Grounded for bullying

social media

So, before I get to the meat of the story — how I broke the internet — I need to explain something. I am always on social media. Like, pretty much, all of the time.

No, I am not a “like” obsessed 15-year-old. I’m a “like” obsessed 52-year-old, thank you very much.

I am also someone who makes a living in public relations, when I am not bothering all of you.


My friends go on “social media fasts” and wax rhapsodic on how freeing it is. In my world, that’s called “dereliction of duty.”

Daily, I am on Facebook, Instagram, Snapchat, Twitter, TikTok and whatever the denizens of the internet think up next. I need to be online. My hand is probably permanently curved into the shape of my mobile phone. Mr. Wonderful’s business takes up a lot of my time. We work best together when he is the artist, and I am the social media director, and we never, ever share a desk.

All this to say that I’m one of those “online personalities.” I have friends and family and followers. I dot my “i’s” and cross my “t’s” and try not to say anything online that I wouldn’t say to someone’s face. I don’t want to be known as someone who is nicer in print than in real life. I strive, for the most part, to be kind. Even when “someone” is super, duper challenging.

So, imagine my shock and surprise when I was banned from Facebook recently — for bullying.


Yes, me, the rabble rouser of middle aged soccer moms, was banned for “bullying, hate speech or otherwise violating community standards.”

That was as detailed as it got. Apparently I “bullied” someone at 6:30 a.m. Well, if I was going to be cranky enough to bully someone, that time sounds just about right. Still, I was asleep at the time, so my ability to have offended the Facebook police that deeply seemed unlikely.

Normally, I would have just laughed off my “24 hour ban.” Okay, I did laugh. It was ludicrous.

The night before, I had posted a video of Buttercream, our roaming goat, running around the yard. Was that what put me over the edge? Poor goat parenting?

Still, it did not seem likely that I had bullied anyone. If anything, Buttercream bullies me! I am the victim here!


The problem is that my 24 hour time out coincided with my job. If I can’t access Facebook, I cannot access the ad accounts I administer. Not accessing ad accounts in the days before Christmas is not cool.

So I appealed. The nice artificial intelligence assured me that my request would be taken “very seriously.” I received a “case identification” number. Is that like my inmate number?

Unfortunately, seconds later, it also assured me that, due to COVID-19, the chances of anyone reviewing my appeal were slim to “never going to happen in this lifetime, sister.” I may have paraphrased a bit, but that was the gist of things.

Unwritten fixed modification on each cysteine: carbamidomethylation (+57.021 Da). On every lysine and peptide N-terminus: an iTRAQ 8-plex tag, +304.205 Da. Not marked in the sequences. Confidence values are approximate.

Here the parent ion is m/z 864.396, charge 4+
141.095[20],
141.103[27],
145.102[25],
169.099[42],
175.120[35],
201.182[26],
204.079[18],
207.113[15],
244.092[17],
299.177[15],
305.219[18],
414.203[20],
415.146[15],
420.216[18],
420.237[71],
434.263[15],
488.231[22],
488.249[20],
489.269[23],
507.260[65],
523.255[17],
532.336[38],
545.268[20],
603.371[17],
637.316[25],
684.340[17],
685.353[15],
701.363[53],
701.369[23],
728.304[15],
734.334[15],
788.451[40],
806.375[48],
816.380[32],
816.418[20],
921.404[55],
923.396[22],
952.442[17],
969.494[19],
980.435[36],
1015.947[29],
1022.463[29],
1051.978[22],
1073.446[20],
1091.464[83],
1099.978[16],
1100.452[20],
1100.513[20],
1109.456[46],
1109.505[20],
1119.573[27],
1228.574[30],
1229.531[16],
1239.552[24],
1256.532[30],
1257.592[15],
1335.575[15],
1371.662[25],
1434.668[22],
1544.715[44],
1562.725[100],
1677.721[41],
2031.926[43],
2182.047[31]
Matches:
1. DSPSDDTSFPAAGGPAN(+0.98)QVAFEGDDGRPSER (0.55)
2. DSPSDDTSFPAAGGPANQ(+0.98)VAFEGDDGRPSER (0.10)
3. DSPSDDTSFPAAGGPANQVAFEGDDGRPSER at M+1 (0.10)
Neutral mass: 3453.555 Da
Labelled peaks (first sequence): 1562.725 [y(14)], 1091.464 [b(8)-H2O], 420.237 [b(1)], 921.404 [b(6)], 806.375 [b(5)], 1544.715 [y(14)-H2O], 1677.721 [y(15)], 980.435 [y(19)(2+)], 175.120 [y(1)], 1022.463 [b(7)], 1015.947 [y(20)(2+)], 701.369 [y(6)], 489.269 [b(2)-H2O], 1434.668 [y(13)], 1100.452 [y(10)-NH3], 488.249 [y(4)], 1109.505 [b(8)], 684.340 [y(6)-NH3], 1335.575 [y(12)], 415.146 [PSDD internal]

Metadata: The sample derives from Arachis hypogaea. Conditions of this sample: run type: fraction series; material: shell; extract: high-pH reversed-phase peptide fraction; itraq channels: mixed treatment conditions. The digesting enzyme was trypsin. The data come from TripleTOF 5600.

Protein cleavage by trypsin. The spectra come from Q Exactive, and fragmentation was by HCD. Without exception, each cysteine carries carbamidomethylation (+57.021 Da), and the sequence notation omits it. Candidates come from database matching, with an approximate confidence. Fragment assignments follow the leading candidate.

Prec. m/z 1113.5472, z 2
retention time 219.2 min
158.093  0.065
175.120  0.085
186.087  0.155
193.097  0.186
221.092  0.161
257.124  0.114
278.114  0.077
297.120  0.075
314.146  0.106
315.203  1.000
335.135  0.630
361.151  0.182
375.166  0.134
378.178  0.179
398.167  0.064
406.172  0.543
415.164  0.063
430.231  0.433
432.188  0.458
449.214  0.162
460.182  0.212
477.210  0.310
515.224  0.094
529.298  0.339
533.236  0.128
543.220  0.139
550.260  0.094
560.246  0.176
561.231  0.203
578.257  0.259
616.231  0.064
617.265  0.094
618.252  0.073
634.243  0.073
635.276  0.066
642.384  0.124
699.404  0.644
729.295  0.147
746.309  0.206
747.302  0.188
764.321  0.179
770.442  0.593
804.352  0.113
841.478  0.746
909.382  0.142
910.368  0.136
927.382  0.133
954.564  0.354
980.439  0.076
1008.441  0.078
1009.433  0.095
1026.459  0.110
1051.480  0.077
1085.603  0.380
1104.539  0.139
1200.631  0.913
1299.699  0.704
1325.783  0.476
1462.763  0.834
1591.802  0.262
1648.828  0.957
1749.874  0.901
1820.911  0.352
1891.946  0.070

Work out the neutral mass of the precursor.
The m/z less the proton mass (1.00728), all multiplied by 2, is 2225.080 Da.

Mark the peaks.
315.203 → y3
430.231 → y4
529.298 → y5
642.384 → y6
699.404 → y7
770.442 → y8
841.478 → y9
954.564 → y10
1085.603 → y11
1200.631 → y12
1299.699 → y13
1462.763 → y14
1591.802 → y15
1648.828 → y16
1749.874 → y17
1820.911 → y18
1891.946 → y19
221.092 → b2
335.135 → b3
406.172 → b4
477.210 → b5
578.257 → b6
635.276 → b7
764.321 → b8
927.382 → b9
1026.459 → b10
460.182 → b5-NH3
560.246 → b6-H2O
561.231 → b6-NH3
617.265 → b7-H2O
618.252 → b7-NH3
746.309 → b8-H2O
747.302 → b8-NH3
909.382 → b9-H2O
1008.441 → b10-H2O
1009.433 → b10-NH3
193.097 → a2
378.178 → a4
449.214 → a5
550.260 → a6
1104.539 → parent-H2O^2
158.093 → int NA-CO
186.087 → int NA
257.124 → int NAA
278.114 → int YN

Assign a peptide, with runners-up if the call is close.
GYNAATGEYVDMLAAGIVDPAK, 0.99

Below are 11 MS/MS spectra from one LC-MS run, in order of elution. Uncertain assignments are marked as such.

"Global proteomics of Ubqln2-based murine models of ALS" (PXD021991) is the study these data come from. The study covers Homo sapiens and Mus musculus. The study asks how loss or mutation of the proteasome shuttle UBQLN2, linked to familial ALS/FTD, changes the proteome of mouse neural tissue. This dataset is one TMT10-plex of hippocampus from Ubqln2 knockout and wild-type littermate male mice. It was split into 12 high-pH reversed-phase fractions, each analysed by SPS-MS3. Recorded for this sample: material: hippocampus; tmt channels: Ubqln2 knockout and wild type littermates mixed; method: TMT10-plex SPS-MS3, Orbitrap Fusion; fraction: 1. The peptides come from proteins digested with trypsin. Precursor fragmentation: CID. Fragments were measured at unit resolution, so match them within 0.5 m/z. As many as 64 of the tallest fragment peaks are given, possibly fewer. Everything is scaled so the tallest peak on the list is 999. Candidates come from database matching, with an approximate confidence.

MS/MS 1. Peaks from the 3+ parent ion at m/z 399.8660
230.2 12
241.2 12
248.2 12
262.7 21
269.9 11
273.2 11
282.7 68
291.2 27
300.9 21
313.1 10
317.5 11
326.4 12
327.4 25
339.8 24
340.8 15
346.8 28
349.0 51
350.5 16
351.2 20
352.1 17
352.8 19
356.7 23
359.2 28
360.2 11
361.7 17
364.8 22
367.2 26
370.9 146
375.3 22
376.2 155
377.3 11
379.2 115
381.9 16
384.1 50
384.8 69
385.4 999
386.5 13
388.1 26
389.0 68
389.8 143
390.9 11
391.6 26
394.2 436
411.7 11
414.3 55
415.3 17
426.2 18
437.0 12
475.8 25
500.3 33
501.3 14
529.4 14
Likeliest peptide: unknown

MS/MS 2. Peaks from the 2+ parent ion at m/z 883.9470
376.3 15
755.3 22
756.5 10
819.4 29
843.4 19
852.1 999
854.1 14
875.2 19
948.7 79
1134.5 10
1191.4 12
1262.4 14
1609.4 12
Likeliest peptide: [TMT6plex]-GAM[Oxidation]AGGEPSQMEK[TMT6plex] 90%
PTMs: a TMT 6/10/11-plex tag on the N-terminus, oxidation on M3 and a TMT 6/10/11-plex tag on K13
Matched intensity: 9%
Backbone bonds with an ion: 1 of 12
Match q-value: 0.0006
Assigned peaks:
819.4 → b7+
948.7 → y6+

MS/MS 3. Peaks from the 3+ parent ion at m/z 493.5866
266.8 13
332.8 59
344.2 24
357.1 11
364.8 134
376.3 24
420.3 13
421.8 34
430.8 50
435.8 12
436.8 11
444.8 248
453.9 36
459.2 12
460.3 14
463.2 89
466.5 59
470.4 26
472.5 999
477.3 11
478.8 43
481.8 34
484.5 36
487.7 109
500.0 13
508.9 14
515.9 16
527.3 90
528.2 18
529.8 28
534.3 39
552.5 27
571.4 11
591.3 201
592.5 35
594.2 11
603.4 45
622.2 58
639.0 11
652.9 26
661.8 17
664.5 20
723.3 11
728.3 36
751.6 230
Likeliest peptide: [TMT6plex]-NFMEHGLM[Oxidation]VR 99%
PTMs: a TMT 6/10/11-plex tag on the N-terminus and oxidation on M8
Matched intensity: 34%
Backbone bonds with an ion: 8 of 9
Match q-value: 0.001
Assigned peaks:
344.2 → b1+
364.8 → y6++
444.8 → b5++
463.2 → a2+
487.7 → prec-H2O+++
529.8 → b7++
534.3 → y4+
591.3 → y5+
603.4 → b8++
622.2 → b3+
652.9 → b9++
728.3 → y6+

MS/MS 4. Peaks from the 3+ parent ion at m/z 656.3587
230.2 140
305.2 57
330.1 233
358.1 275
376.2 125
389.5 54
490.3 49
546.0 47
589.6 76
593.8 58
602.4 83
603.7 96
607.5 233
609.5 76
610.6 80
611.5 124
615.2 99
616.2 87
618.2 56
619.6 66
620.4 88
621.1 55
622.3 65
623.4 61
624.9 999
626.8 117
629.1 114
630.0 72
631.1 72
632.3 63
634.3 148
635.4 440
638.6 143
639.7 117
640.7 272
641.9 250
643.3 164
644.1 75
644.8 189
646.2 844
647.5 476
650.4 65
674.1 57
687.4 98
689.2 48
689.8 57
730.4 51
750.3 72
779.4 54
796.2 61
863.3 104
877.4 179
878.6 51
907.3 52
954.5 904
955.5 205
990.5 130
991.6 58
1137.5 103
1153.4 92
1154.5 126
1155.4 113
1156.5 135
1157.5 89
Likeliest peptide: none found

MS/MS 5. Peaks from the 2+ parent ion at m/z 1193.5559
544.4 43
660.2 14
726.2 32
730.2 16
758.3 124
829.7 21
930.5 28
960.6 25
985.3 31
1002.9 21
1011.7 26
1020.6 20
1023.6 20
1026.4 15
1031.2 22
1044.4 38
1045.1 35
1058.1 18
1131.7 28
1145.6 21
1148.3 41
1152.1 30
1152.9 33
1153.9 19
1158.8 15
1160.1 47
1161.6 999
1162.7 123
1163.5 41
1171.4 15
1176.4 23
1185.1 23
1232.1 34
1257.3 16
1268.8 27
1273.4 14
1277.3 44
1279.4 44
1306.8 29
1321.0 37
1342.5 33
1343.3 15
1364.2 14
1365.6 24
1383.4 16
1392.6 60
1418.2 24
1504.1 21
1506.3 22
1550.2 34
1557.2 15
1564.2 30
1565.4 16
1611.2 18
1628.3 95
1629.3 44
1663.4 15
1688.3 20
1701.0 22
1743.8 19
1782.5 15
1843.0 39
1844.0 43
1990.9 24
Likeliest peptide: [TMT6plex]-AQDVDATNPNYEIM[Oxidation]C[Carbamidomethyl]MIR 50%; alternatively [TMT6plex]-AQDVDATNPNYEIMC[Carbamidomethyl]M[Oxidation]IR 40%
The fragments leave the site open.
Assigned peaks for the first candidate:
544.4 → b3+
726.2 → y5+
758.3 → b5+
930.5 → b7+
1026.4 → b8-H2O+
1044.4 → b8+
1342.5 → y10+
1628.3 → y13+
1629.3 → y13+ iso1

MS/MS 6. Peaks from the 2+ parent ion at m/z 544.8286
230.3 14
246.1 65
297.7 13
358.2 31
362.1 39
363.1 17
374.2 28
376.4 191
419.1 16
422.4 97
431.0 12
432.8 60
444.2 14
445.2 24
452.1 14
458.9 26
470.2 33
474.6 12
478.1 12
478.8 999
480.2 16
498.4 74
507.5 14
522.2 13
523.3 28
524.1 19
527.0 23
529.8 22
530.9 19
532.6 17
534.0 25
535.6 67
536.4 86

So I spent the next 24 hours grounded from social media’s largest and most venerable platform. I could not check my newsfeed. I could not see posts or shares of trending topics or news articles.

I could still use Messenger because Facebook is, frankly, terrible at discipline. If my mother grounded me, it was no friends, no phone, no contact. Facebook was letting me chat via Messenger like I wasn’t even in real trouble. Amateurs.

So what did I learn from my 24 hour time out? First, I learned that artificial intelligence is not actually all that smart. Second, I learned that a man who makes roughly one million dollars per minute will still use artificial intelligence to replace human jobs. Side eyeing you, Mr. Zuckerberg.

Third, I learned the feeling of peace.


It. Was. Glorious. I had time to put down my phone and focus. I don’t want to be banned forever, of course. My heart could not take that kind of mark on my “permanent record.” However, I did enjoy just not having the option to get sucked into COVID news, political news, random gossip, “vaguebooking” and attention seeking statuses or mean comments.

I did miss the many adorable photos my Facebook friends share, and memes about cats, but that was about it.

When I was unceremoniously released from Facebook prison, I found myself somewhat disappointed. My brief foray into being a bully banned from polite society turned out to be more relaxing than anything. I’m not sure what I did to offend, but as relaxing as it was, there is a very good chance I might offend again.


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Warm, witty and just a wee bit warped, Kymberly Foster Seabolt is a native of Kent, Ohio, who survived childhood exposure to disco and grew up to marry and move to the country. Her column weaves her special brand of humor with poignant, entertaining, and honest portrayals of parenting, marriage, and real life. She currently lives in northeastern Ohio with her husband, two children, two dogs, two cats, and numerous dust bunnies who wish to remain nameless.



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